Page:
Latvian Industry Transformation Story: Small and medium-sized enterprises need more support for their development
Interview with Dmitry Latishev, BlueOrange, Chief Executive Officer & Finance Latvia Association, Supervisory Board Member
By Sarmīte Bērziņa, specially for DB
The lending rate is one of the indicators of the state’s economic growth. In turn, responsible lending and economically viable growth of lending rates is a precondition for sustainable economic development.
Companies’ own profit and loans are the way to obtain funding needed for the development of new products and services, thus, to grow rapidly and conquer new markets. In conversation with BlueOrange Chief Executive Officer Dmitry Latishev, we discuss what trends in lending will 2019 bring, how cautious banks are in issuing loans, and entrepreneurs – in obtaining credit, and how banks are coping with the recent turbulence in the banking sector.
What is the current sentiment in the business lending market?
Lending market consists of two essential parts – a company’s desire and willingness to borrow, and a bank’s desire and willingness to issue a loan. Over the past three years, the ability and willingness of enterprises to borrow has increased significantly – during this period, business lending index has increased more than two times faster than that of individual borrowers, and this year, it has experienced its fastest growth so far; while the desire and ability of the banks to lend to businesses has declined slightly this year, according to the latest data of the index developed by the Finance Latvia Association. Nevertheless, lending in the business segment overall has continued to grow, though a little slower than in 2017.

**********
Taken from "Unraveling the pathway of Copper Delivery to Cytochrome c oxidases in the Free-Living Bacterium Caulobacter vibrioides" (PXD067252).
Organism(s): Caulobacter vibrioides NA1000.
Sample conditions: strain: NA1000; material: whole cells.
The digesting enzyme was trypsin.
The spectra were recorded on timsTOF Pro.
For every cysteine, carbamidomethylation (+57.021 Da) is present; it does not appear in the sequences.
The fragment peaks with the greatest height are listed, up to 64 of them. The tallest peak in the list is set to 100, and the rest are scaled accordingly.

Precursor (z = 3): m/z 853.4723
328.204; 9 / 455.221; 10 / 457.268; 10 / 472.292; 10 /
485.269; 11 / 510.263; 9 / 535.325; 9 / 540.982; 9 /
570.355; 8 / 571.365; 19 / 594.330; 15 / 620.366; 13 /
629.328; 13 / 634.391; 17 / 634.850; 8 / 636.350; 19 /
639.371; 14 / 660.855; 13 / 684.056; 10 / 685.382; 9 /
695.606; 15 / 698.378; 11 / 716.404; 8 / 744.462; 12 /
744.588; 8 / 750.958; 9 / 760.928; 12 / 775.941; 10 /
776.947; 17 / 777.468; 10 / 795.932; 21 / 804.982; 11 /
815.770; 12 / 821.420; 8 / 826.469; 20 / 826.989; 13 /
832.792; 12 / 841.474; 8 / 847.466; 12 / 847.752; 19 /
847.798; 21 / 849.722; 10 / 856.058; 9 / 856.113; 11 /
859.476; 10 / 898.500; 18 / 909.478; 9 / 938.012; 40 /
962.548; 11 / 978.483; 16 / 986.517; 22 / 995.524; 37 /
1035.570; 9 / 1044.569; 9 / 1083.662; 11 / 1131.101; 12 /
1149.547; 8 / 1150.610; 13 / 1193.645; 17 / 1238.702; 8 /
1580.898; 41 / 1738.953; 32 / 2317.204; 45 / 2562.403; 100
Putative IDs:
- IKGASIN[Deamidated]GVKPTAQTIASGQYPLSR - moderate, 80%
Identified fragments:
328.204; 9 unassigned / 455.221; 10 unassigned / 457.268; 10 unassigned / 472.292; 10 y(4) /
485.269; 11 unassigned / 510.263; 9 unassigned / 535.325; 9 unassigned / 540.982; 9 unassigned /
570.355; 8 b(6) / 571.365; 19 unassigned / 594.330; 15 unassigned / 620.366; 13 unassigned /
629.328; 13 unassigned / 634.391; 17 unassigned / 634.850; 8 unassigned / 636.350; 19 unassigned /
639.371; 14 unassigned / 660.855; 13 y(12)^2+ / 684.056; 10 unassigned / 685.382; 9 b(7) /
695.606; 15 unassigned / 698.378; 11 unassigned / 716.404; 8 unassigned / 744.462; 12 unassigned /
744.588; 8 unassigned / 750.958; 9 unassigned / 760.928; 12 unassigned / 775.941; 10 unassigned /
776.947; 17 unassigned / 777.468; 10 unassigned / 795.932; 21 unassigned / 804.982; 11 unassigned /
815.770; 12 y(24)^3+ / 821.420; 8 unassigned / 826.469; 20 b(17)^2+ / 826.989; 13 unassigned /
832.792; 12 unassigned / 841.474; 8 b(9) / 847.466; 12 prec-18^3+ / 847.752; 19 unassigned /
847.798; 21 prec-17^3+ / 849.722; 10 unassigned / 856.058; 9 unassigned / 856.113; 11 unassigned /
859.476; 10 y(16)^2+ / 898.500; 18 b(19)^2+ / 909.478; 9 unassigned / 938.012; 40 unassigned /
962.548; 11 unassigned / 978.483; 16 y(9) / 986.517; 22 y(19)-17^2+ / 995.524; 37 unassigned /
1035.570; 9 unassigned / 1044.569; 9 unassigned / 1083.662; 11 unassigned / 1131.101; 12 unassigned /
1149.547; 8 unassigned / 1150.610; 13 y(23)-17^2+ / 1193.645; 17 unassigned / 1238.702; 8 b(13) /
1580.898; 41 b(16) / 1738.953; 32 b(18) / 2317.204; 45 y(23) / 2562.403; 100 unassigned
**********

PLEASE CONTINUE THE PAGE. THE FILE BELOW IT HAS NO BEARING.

So, in general, there is more activity in the lending market, but the growth of lending rates has declined – how to explain it?
This is due to two things. First, drastic changes to the market given that quite a big player – ABLV has ceased its activities this year. This substantially affected the banks’ offer in the lending market and led to decline in competition as well as to a fall in credit supply. Second, economic development rates have slowed down a bit this year; consequently, banks are assessing more carefully which industries and companies they are ready to lend to, and are also reviewing their risk assessment indicators and models.
Can you define the so-called ‘bad borrower’ in the business environment? Who exactly is a risk customer?